On July 20, 1969, I was seven years old and watched the moon landing and moon walk at my Aunt Florence’s house in Fort Lauderdale, Florida.
What do I remember?
- Flying from Dallas to Fort Lauderdale with my mother on an Eastern Air Lines flight and eating a corned beef sandwich en route. First one ever (corned beef sandwich, that is).
- It seemed like we waited forever for the astronauts actually to leave the lunar module once it had landed on the moon. I was seven and wanted to go to sleep. Aunt Florence was 92 and wanted to go to sleep. My mother was in her prime and outlasted us all.
- Aunt Florence — maybe because she was so tired? — told us she thought the previous Apollo flight was more remarkable than the landing because it sent back pictures of the dark side of the moon. Huh.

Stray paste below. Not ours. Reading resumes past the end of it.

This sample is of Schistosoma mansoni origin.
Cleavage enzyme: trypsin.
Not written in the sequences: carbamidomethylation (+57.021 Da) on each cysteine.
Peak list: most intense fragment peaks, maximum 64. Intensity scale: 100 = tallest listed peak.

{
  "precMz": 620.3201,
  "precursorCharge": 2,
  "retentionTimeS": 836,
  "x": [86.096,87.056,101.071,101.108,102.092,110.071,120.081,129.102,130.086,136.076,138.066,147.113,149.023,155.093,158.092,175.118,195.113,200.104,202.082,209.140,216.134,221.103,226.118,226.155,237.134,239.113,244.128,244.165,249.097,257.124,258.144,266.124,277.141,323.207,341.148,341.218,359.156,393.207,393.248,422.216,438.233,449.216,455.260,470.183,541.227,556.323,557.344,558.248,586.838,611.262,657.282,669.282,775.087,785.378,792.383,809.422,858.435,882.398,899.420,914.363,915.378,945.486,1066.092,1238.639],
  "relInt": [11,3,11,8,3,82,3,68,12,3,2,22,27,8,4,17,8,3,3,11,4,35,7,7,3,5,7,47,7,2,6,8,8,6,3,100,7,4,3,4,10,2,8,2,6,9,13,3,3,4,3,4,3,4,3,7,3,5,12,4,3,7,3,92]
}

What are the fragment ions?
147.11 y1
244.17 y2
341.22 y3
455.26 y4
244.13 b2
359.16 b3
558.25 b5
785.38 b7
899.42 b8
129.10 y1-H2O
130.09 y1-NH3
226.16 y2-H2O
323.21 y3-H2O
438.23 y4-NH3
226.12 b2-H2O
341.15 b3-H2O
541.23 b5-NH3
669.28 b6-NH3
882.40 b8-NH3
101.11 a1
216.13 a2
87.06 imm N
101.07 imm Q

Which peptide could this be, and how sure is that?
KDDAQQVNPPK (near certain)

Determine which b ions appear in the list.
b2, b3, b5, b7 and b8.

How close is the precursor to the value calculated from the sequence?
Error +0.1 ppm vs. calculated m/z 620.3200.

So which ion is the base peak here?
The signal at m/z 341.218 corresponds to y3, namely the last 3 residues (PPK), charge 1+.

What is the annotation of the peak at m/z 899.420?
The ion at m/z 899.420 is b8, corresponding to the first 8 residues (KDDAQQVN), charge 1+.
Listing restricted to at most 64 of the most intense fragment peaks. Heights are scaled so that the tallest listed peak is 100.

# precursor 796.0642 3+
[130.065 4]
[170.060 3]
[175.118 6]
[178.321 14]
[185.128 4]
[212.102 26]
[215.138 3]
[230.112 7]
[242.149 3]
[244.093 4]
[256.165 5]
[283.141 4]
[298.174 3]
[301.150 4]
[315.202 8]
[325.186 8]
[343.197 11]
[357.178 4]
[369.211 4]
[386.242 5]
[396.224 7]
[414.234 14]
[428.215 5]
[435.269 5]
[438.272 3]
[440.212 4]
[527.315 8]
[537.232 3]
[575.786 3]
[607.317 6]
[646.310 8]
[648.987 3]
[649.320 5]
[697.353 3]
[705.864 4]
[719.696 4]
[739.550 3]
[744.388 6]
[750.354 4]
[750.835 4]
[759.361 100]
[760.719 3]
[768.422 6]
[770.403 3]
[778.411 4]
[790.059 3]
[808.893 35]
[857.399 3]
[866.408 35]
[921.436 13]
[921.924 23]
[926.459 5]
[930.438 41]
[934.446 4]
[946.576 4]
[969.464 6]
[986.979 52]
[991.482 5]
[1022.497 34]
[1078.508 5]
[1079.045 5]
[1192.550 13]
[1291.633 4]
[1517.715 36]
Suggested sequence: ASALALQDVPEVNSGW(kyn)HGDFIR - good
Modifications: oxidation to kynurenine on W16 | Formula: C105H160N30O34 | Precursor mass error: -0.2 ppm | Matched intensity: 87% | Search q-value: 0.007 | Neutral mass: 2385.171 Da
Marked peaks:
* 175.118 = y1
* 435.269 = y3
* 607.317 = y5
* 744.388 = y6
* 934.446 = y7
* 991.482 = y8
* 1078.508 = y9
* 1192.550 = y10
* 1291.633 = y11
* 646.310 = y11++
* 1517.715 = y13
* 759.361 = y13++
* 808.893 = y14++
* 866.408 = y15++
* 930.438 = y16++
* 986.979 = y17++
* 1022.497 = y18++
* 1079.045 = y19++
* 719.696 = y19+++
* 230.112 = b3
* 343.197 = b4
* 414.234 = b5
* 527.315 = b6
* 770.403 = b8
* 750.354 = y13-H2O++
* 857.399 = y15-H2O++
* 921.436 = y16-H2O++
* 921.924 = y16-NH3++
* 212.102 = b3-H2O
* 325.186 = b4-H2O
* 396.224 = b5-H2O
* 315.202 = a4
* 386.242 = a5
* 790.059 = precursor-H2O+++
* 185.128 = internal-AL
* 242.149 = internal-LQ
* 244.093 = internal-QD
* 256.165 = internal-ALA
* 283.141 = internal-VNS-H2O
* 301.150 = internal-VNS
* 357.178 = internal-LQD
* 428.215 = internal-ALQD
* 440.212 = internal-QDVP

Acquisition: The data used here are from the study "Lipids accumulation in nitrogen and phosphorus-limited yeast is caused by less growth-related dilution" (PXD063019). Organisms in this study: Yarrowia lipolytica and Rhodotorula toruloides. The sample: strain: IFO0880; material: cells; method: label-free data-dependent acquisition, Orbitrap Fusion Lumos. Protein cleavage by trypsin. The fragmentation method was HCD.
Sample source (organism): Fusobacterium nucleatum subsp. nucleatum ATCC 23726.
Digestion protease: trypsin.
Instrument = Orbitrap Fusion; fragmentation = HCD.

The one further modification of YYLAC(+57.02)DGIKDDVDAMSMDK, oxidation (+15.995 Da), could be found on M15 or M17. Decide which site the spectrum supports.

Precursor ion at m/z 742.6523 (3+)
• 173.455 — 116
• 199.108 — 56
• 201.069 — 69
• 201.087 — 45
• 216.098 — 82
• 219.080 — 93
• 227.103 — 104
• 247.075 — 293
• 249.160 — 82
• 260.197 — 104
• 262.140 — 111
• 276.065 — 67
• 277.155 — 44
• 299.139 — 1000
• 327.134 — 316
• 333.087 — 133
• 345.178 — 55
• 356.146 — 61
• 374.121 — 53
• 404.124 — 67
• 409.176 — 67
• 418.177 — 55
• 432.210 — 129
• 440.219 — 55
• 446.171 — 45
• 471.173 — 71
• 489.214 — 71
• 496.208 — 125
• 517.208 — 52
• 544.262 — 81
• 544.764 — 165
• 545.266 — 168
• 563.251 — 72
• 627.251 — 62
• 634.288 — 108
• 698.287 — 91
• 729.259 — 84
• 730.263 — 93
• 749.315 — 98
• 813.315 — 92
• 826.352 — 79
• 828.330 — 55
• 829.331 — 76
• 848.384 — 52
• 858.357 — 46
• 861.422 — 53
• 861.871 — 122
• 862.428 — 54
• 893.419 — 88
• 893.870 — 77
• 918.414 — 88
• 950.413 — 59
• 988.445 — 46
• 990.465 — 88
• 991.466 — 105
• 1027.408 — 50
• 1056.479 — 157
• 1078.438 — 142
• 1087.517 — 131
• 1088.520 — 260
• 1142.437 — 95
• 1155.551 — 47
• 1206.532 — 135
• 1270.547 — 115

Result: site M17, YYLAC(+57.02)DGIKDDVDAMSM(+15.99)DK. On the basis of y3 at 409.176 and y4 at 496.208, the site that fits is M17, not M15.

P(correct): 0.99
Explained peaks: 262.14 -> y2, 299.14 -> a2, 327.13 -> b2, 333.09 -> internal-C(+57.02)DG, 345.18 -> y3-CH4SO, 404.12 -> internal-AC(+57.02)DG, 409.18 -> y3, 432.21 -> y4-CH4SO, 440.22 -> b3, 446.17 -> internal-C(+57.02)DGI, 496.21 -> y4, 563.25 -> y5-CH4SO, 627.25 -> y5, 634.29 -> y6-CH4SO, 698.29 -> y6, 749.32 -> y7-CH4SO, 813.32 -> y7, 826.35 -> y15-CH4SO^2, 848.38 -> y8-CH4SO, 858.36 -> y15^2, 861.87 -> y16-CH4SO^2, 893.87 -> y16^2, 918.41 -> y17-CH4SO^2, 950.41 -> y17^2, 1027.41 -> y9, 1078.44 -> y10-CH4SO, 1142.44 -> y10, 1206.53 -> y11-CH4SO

The week’s Time magazine has an intriguing article on the post-flight lives of the men who went to the moon. How did they literally and figuratively ever “come back to earth”?
Finally, this thought. In 2009, we would regard the technology of 1969 as positively archaic. No personal computers, no flat screen TVs, no cell phones, and no iPods. And yet they did this?! When the math and science had to be perfect or the men would never get to the moon much less come back?
Maybe they just harnessed all the high tech know-how into things that really mattered.